Evaluation of alarm settings was discussed in U.S. Pat. No. 6,618,691, where the purpose was to determine the best alarm setting that would give an operator adequate warning without excessive “false” alarms (i.e., alarming during normal variation). However, this technique looked at only a single alarm setting and process measurement at a time, did not consider the case of chattering alarms, and did not consider the total amount of alarms presented to the operator.
Standard Statistical Quality Control (SQC) techniques can be used to ascertain whether the process itself is in an alarm condition (see for example U.S. Pat. No. 5,257,206), but using SQC to track the number of alarms is unique to this application and is not considered in this or other references.
U.S. Pat. No. 6,308,141 pertains to analyzing the number and time of alarms on an injection molding machine to determine the state of the process. Statistical quality control is one of the methods employed, but the process was specific to injection modeling machine, and the statistical analysis of the alarms was only performed to determine characteristics of the operation, not to characterize the alarm system itself.
Statistical process control was one of the technologies employed to determine alarm thresholds in U.S. Pat. No. 7,076,695. The methods were applicable to non-normal statistical distributions, but again the purpose was to determine whether a process was in alarm, not to measure the performance of the alarm system itself.
Incorporation of statistical concepts into tracking the number of process alarms then is the crux of the problem addressed by this invention. Specifically, the use of a transformation results in a normally-distributed data set and a Poisson-distributed data set that are amenable to statistical quality control techniques.
It is a feature of the present invention to provide a method to effectively indicate the number of alarms presented to an operator of a process control system over time that accurately reflects the operating loading for these alarms. Another feather of the present invention is that the tracking system satisfies the requirements of standard statistical quality control techniques. Yet another feature is to provide a method to track the number of chattering alarms.
The techniques of this invention require transformations of the alarm data so that trends in the data are more apparent and the data follows more closely a normal distribution or a Poisson distribution. These transformations are based on sound engineering and ergonomic principles and have a strong intuitive appeal.
Additional features and advantages of the invention will be set forth in part in the description that follows, and will in part be apparent from the description, or may be learned from practice of the invention. The features and advantages of the invention may be realized by means of the combinations and steps pointed out in the appended claims.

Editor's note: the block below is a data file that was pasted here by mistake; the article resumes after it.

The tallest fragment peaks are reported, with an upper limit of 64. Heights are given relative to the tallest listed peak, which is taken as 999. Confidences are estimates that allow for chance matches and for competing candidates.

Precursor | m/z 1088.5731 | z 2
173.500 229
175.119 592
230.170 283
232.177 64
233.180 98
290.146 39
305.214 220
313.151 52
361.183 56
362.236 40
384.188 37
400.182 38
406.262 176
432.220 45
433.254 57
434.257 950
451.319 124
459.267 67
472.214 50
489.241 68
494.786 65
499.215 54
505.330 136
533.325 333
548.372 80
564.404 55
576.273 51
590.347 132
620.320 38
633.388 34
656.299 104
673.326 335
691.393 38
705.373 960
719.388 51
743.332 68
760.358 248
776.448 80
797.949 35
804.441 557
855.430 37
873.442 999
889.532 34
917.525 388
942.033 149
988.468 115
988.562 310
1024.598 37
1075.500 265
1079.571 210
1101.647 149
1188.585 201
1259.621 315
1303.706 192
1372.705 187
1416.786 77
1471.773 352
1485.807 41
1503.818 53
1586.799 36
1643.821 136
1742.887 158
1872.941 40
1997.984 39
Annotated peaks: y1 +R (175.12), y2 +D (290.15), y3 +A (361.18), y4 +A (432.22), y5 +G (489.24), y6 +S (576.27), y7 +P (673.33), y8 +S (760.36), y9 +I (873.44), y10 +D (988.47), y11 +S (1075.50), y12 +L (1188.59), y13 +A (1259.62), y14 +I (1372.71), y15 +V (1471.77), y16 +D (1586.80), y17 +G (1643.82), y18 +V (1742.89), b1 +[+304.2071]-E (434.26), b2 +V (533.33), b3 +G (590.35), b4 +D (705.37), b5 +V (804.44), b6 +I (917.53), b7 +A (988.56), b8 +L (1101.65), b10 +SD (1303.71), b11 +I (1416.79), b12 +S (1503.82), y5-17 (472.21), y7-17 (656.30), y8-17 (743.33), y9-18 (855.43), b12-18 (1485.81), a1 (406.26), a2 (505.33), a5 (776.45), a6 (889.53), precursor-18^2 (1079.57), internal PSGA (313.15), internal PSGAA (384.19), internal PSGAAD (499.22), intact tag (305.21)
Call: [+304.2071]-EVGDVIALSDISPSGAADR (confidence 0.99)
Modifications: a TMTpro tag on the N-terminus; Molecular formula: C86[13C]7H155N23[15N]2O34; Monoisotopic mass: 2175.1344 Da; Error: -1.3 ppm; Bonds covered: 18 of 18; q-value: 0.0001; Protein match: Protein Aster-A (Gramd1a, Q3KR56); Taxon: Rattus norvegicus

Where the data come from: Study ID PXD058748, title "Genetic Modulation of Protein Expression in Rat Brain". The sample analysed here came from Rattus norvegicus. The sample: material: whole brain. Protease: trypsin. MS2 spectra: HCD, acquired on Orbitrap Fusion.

Accordingly, objects and advantages of the present invention are:
Further objects and advantages are that the inventions requires only historical data to determine the above, and that well-developed statistical quality control techniques are fully applicable on the data sets.
The above and other objects, features and advantages of the present invention will become apparent from the following description and the appended claims, taken in conjunction with the accompanying drawings in which:
Statistical quality control of alarm occurrences requires historized values of the alarm times over a suitably long period 1, which are usually stored in a computer historian or database 8. From this data, a standard statistical quality control run chart of the number of alarms per time period 10 and standard histogram of the alarm frequencies 11 may be generated and drawn using a general purpose computer 9. Superimposed on the run chart may be indications of acceptable values of the alarm frequency. Some standard goodness-of-fit metric may also be generated to indicate the normality of the alarm frequency distribution.
If a standard statistical goodness of fit tests indicate non-normality 2, a transformation of the data set is done by removing any chattering alarms and leaving in place the single alarm that occurred at the time that the chattering sequence started 3. A chattering alarm is defined as one that is preceded within some short period of time by an alarm of the same type from the same measurement. Another data set is generated indicating the amount of chattering alarms that occurred within each time period over the time range of the data set.
Two charts are again generated 4,6, a run chart representing the number of alarms per time period 12 and a histogram are generated from the data set with the chattering alarms removed 13. These are shown as
For this example data set, the chi-squared goodness-of-fit metric has decreased from 1440 to 84 (this metric is proportional to the distance squared between the actual and theoretical distributions; a lower metric indicates a distribution that is closer to the theoretical one), indicating that the data set with the chattering alarms removed follows a normal distribution much closer than the raw data. Other indications of non-normality may also be used.
Another chart is generated showing the number of chattering alarms that occurred within each time period over the time range of the data set 6. An example of such a run chart is shown as
Accordingly, the reader will see that the method described herein results in statistical quality control charts that are much more useful for indicating the quality of an alarm system. This method requires only a history of the alarm occurrences, and involves simple transformations that have strong intuitive and statistical appeal.
Although the description above contains many specificities, these should not be construed as limiting the scope of the invention but as merely providing illustrations of some of the preferred embodiments of the invention.
Thus the scope of the invention should be determined by the appended claims and their legal equivalents, rather than the derivations given.